Mark Newman outlines the range of white responses to the Civil Rights Movement and analyses both rthern and southern opinion. He examines the role of the federal government, the church and organized labor, as well as the impact of the Cold War. The book discusses local, regional, and national civil rights campaigns; the utility of nviolent direct action; and the resurgence of Black Nationalism. And it explains the development, achievements and disintegration of the national civil rights coalition, the role of Martin Luther King Jr. and the contribution of many otherwise ordinary men and women to the movement. The National Association for the Advancement of Colored People receives particular attention, with contrasts drawn between the national office and state conferences and local branches. In detailing and assessing the African-American struggle between the 1930s and 1980s, Newman widens the movement's traditional chrology, offering readers a broad-ranging history.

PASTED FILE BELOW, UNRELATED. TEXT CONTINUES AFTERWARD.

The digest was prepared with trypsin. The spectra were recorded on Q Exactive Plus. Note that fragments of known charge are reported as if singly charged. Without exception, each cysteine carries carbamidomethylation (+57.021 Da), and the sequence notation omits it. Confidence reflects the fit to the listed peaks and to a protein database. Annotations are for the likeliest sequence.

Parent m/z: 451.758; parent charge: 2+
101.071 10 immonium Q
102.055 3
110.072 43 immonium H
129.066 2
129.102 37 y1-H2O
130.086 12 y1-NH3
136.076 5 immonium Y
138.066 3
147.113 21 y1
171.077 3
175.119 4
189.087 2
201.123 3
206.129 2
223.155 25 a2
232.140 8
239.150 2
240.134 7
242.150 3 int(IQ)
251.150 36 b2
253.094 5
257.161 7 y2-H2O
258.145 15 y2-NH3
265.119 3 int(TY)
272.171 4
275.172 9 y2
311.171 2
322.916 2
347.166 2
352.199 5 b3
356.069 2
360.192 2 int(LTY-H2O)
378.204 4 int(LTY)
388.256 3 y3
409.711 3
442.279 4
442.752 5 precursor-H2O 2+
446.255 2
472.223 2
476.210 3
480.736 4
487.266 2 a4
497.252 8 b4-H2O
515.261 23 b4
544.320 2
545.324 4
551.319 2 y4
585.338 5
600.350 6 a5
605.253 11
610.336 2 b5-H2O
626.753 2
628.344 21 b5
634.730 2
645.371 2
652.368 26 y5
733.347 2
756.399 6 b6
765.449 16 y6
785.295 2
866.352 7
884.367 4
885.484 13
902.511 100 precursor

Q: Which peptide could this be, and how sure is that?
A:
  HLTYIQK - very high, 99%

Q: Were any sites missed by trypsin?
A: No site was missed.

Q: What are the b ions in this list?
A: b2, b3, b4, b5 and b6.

MARK NEWMAN is Senior Lecturer in History at the University of Derby and a Fellow of the Royal Historical Society. He is the author of the award-winning Getting Right with God: Southern Baptists and Desegregation, 1945-1995 (University of Alabama Press, 2001) and Divine Agitators: The Delta Ministry and Civil Rights in Mississippi (University of Georgia Press, 2004).